As recently as last week, software providers such as Infor and SAP, along with industry leaders like MDM and NAW, have all published white papers or held forums on the “what” and “when” of digital transformation elements. Strategy, roadmap, commitment, and continual investment are the keys to staying ahead of the curve. What we have not heard is, “How are my customers going to fund these projects” or “which project has the most immediate of financial impacts to my business” and most importantly, which project has the lightest internal lift, easiest to deliver, and doesn’t require change management to drive adoption from internal customers.

As the brain and central nervous system for a business, ERP systems are very complex and can be challenging to maintain, especially older legacy systems. Most ERP solutions and resellers create additional revenue streams by providing customers with value-added technology, integrations, and professional services. That’s especially true right now when new systems are increasingly harder to sell.

From the buyer perspective, implementing a new ERP is like open-heart surgery. Similarly, new technology projects are feared as a drain on internal resources, and who wants to part with cash in uncertain times? The risk appears too great in the current market climate, while the need to upgrade, enhance, and automate is absolutely paramount. In short, they want an attractive, simplified facelift of functionality to the ERP that improves their agility in virtually serving customers.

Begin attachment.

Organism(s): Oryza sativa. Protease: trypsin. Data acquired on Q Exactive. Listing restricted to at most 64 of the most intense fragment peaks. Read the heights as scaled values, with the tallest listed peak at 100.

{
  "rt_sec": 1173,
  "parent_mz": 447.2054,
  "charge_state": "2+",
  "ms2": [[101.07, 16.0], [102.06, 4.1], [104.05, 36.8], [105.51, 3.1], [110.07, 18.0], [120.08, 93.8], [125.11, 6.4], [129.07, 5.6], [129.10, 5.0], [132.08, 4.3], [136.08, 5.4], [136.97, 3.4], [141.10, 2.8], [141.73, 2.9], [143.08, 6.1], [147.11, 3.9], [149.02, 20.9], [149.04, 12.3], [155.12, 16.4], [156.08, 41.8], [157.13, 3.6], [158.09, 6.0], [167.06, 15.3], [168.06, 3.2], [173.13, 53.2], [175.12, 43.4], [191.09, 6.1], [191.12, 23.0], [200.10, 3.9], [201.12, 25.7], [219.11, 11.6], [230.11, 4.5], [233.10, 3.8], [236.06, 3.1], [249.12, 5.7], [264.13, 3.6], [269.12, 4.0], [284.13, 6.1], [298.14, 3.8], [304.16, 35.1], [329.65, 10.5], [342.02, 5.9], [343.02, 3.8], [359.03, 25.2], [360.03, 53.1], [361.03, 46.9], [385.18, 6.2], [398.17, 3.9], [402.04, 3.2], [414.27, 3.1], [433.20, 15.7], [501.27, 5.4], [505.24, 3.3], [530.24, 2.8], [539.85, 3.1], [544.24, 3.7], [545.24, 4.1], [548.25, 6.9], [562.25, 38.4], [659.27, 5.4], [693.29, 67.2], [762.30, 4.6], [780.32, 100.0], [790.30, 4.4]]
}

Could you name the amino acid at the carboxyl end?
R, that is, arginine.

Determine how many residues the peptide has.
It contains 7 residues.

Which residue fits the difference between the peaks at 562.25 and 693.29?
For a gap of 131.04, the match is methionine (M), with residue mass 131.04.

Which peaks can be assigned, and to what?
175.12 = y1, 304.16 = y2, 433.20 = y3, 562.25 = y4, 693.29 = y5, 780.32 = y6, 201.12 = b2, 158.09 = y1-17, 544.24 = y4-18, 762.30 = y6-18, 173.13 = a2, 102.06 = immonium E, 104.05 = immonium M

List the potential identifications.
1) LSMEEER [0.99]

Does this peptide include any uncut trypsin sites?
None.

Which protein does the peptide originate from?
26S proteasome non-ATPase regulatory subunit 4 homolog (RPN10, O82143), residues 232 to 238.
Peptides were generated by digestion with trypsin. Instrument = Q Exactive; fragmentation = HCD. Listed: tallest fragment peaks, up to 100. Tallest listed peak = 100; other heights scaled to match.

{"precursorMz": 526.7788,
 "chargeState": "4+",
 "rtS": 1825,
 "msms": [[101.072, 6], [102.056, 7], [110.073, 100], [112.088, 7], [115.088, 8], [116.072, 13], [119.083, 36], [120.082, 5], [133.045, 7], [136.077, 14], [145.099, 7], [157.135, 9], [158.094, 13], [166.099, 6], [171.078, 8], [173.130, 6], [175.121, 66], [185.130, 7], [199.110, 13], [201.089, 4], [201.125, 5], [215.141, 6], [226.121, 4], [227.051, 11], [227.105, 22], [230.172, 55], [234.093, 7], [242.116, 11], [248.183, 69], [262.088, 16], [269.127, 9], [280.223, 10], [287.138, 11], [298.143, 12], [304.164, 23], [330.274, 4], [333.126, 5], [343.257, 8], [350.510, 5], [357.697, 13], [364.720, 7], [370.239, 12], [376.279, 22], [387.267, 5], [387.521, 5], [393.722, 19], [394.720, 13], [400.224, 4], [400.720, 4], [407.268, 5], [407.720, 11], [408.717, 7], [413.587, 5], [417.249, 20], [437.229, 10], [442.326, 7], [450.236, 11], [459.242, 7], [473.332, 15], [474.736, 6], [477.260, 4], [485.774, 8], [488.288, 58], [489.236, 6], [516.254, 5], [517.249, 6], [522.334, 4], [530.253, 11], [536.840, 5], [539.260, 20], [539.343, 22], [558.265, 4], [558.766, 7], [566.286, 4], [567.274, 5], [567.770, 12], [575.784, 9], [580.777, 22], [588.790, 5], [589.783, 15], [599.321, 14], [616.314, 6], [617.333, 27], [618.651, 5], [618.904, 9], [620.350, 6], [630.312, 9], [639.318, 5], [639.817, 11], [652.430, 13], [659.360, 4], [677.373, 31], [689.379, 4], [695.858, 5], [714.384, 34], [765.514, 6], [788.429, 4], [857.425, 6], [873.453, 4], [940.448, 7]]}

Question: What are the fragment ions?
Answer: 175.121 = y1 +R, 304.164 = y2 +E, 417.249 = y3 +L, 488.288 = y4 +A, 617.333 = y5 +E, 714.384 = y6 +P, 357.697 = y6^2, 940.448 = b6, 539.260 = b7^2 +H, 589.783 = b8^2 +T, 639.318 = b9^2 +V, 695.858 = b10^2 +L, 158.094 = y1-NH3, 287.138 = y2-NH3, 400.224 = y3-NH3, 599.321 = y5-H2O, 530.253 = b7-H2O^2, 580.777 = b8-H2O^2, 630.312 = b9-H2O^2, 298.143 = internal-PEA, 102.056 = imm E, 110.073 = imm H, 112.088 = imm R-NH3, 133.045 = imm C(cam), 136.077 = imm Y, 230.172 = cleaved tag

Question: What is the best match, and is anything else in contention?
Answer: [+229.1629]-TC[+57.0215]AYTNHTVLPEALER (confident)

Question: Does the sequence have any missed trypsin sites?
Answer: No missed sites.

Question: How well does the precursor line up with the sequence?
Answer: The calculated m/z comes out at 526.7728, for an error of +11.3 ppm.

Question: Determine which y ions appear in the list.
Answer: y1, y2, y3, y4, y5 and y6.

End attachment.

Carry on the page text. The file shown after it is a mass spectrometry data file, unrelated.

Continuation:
The focus is primarily on the external customer and often neglects areas within their customers’ business where change is not perceived as immediately necessary.

As the brain and central nervous system for a business, ERP systems are very complex and can be challenging to maintain, especially legacy systems. Most ERP solutions and resellers create additional revenue streams by providing customers with value-added technology, integrations, and professional services. That’s especially true right now, when new systems are increasingly harder to sell.

The focus is primarily on the external customer and often neglects the business area where change is perceived as immediately necessary.

Supporting their customers’ digital transformation efforts has stretched many ERP companies too thin for them to take on major integrations. If their professional services organizations aren’t already tapped out by working on e-commerce, they’re doing projects such as CPQ (configure, price, quote), mobile order entry, or other customer-facing applications.

Partnerships are a proven strategy for obtaining solutions without having to buy them build them internally. By partnering with industry-leading businesses with a back-end operational focus, ERP providers can offer add-ons that complement their newly digitized front-end processes, deliver them more rapidly, and to a democratized customer base. With that in mind, here are three relatively easy back-office automation plays that ERP providers should consider right now:

1. Order management automation.

Automating order management is a no brainer in the “order to cash process.” As businesses build eComm into their revenue organizations, they still need to accommodate all customers and their preferred transacting business methods. While expanding online order acceptance, any manual processes will consume resources and present error risks for businesses that grandfather in older processes like accepting orders via fax. That said, the result is a smooth and versatile system that speeds up back-office processes without causing undue strain on internal teams.

2. Accounts receivable automation.